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You must file a federal income tax return if your income is above a certain level; which varies depending on your filing status, age and the type of income you receive.

There are some instances when you may want to file a tax return even though you are not required to do so. Even if you don’t have to file, here are seven reasons why you may want to:

          1. Federal Income Tax Withheld. You should file to get money back if Federal Income Tax was withheld from your pay, you made estimated tax payments, or had a prior year overpayment applied to this year’s tax.

          2. Making Work Pay Credit. You may be able to take this credit if you had earned income from work. The maximum credit for a married couple filing a joint return is $800 and $400 for other taxpayers.

          3. Earned Income Tax Credit. You may qualify for EITC if you worked, but did not earn a lot of money. EITC is a refundable tax credit; which means you could qualify for a tax refund.

          4. Additional Child Tax Credit. This refundable credit may be available to you if you have at least one qualifying child and you did not get the full amount of the Child Tax Credit.

          5. American Opportunity Credit. The maximum credit per student is $2,500 and the first four years of postsecondary education qualify.

          6. First-Time Homebuyer Credit. The credit is a maximum of $8,000 or $4,000 if your filing status is married filing separately. To qualify for the credit, taxpayers must have bought – or entered into a binding contract to buy – a principal residence located in the United States on or before April 30, 2010. If you entered into a binding contract by April 30, 2010, you must have closed on the home on or before September 30, 2010. If you bought a home as your principle residence in 2010, you may be able to qualify and claim the credit even if you already owned a home. In this case, the maximum credit for long-time residents is $6,500, or $3,250 if your filing status is married filing separately.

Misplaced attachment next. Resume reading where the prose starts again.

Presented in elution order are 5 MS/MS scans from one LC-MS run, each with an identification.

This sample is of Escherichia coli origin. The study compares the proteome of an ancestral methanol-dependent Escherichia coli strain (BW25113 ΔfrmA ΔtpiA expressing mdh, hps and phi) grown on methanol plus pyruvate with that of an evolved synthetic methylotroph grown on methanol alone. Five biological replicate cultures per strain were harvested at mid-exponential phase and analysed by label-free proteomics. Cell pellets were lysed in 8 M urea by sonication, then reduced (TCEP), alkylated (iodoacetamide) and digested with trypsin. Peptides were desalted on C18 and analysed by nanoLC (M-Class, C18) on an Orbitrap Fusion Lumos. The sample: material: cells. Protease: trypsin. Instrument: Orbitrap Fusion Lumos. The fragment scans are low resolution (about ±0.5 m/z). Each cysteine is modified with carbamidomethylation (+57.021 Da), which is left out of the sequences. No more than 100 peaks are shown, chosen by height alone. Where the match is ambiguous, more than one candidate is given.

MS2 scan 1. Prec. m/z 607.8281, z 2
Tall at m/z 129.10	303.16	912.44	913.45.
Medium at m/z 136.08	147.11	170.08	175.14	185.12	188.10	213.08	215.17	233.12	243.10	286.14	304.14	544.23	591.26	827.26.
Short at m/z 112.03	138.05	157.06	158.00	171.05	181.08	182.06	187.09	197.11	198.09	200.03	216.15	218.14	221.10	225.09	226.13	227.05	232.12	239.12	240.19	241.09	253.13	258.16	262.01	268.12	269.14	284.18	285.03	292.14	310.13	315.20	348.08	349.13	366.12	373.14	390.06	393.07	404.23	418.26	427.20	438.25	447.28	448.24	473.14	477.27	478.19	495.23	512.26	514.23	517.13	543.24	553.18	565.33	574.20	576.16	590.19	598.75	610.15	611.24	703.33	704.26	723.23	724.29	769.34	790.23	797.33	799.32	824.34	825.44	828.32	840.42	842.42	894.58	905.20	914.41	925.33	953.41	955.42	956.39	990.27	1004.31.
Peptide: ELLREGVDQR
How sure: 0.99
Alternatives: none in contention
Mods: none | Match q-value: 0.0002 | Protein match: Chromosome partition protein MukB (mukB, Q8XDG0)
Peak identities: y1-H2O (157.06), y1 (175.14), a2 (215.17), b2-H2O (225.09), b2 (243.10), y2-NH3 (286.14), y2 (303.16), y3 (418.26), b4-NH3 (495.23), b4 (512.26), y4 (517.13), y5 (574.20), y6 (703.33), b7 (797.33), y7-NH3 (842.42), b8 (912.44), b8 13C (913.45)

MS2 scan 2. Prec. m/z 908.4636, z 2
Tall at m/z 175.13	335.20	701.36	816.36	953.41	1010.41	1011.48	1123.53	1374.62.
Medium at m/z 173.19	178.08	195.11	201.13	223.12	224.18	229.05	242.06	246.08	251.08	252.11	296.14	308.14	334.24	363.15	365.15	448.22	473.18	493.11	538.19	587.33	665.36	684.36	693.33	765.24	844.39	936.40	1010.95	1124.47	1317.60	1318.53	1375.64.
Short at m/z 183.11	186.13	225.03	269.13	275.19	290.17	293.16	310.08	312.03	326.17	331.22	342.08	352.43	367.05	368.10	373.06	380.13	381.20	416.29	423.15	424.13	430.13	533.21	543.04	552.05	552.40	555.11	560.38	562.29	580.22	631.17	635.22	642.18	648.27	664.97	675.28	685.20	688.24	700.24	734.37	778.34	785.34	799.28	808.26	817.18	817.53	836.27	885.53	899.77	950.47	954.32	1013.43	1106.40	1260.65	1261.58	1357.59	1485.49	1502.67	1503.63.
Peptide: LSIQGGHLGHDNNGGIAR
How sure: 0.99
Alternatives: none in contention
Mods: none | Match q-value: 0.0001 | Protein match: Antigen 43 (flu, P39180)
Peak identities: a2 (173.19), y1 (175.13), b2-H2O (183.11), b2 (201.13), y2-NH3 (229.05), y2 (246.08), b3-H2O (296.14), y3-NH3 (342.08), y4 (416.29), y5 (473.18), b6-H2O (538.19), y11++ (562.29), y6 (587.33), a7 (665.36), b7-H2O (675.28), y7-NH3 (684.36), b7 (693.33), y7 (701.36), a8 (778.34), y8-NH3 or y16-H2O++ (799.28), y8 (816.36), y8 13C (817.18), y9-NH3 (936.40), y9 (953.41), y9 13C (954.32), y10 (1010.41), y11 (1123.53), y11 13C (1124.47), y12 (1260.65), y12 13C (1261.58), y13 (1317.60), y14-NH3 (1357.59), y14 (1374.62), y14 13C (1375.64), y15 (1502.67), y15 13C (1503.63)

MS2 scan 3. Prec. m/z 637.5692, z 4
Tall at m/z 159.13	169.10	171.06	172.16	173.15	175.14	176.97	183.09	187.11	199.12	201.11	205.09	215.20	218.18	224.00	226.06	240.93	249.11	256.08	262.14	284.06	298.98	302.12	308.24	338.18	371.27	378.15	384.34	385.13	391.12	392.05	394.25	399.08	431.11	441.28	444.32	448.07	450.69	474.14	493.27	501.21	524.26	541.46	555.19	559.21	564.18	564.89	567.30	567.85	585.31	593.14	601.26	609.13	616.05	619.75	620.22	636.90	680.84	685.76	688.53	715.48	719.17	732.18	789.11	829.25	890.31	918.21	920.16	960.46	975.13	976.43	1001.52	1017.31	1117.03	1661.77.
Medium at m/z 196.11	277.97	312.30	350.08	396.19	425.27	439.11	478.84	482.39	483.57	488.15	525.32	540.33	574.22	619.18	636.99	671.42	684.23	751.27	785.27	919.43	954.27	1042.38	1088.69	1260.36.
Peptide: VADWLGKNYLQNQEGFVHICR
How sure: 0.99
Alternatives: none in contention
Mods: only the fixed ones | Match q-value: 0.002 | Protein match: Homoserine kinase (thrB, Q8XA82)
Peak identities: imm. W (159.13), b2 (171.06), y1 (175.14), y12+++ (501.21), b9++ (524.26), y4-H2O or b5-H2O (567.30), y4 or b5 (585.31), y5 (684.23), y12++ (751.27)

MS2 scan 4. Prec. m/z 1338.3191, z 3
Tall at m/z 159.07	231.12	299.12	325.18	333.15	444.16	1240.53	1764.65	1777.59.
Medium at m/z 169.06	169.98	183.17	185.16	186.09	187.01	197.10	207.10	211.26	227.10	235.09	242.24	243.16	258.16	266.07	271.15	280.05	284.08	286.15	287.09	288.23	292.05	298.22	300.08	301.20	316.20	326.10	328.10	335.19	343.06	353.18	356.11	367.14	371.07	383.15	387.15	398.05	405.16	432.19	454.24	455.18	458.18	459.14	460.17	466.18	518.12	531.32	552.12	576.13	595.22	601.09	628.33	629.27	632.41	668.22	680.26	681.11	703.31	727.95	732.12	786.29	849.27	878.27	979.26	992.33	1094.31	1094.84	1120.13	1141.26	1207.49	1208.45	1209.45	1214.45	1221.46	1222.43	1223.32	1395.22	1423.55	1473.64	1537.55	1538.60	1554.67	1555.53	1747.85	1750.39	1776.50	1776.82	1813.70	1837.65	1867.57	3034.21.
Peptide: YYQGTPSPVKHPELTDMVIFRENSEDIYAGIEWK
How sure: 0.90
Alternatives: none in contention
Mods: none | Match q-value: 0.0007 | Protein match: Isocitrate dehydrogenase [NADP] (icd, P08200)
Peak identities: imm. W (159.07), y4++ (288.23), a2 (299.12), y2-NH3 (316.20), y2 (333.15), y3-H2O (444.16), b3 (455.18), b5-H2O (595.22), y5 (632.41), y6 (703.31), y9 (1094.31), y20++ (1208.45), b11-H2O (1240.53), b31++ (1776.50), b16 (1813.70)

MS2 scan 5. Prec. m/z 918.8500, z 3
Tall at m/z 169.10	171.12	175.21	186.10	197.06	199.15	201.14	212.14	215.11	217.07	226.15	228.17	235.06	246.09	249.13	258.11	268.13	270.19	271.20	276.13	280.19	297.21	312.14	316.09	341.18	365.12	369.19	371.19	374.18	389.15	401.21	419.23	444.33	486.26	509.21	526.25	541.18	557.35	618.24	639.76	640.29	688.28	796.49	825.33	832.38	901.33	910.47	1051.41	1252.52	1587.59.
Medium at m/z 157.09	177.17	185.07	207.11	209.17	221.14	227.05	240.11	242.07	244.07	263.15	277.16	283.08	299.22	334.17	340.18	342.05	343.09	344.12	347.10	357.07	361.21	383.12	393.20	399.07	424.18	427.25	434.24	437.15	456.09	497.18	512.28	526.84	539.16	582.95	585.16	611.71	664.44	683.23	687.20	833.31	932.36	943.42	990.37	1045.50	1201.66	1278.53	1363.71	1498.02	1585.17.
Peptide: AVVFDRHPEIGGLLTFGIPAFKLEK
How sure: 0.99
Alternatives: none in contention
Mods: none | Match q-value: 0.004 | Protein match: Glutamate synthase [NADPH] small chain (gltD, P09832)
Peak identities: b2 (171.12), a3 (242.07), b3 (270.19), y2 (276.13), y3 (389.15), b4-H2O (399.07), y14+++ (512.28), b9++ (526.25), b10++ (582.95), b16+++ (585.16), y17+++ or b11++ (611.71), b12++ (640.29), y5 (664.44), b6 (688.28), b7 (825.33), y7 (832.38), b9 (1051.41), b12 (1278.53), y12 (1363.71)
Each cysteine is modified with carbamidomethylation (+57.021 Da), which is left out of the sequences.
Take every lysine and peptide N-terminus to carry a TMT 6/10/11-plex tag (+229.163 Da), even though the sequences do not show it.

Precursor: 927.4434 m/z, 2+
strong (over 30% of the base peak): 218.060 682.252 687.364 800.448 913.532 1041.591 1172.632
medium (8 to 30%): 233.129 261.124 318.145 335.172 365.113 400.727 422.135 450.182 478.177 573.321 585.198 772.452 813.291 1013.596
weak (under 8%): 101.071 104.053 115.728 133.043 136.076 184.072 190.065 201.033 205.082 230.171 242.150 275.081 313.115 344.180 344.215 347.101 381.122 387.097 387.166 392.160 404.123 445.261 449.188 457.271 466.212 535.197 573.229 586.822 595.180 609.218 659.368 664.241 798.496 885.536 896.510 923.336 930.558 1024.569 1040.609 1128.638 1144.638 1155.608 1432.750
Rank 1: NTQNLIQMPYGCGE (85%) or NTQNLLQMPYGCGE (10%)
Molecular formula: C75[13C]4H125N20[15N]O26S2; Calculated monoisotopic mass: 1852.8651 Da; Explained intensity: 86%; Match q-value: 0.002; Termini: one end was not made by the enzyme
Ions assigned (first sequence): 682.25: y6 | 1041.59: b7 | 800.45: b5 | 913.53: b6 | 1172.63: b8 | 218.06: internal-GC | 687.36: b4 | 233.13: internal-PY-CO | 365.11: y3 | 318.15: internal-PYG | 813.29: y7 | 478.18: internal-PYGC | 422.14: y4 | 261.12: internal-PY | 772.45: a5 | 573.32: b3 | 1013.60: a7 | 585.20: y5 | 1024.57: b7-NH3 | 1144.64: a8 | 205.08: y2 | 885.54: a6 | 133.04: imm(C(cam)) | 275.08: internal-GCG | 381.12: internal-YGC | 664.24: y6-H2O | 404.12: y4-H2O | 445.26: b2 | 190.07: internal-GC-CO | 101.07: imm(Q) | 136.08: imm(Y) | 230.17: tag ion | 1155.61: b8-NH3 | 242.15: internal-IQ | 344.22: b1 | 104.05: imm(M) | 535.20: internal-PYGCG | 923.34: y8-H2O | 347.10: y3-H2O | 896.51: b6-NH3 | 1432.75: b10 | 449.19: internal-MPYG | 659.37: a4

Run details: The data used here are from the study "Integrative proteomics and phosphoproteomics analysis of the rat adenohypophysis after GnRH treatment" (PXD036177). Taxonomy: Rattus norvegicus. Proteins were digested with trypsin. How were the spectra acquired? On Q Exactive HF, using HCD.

1. Health Coverage Tax Credit. Certain individuals, who are receiving Trade Adjustment Assistance, Reemployment Trade Adjustment Assistance, or pension benefit payments from the Pension Benefit Guaranty Corporation, may be eligible for a Health Coverage Tax Credit worth 80 percent of monthly health insurance premiums when you file your 2010 tax return.
Do I have to File a Tax Return?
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Taxable or Non-Taxable Income?
Generally, most income you receive is considered taxable but there are situations when certain types of income are partially taxed or not taxed at all.

To help taxpayers understand the differences between taxable and non-taxable income, the Internal Revenue Service offers these common examples of items not included as taxable income:

          • Adoption Expense Reimbursements for qualifying expenses
          • Child support payments
          • Gifts, bequests and inheritances
          • Workers' compensation benefits
          • Meals and Lodging for the convenience of your employer
          • Compensatory Damages awarded for physical injury or physical sickness
          • Welfare Benefits
          • Cash Rebates from a dealer or manufacturer

Some income may be taxable under certain circumstances, but not taxable in other situations. Examples of items that may or may not be included in your taxable income are:

          • Life Insurance: If you surrender a life insurance policy for cash, you must include in income any proceeds that are more than the cost of the life insurance policy. Life insurance proceeds, which were paid to you because of the insured person’s death, are not taxable unless the policy was turned over to you for a price.

          • Scholarship or Fellowship Grant: If you are a candidate for a degree, you can exclude amounts you receive as a qualified scholarship or fellowship. Amounts used for room and board do not qualify.

          • Non-cash Income: Taxable income may be in a form other than cash. One example of this is bartering, which is an exchange of property or services. The fair market value of goods and services exchanged is fully taxable and must be included as income on Form 1040 of both parties.

All other items—including income such as wages, salaries, tips and unemployment compensation — are fully taxable and must be included in your income unless it is specifically excluded by law.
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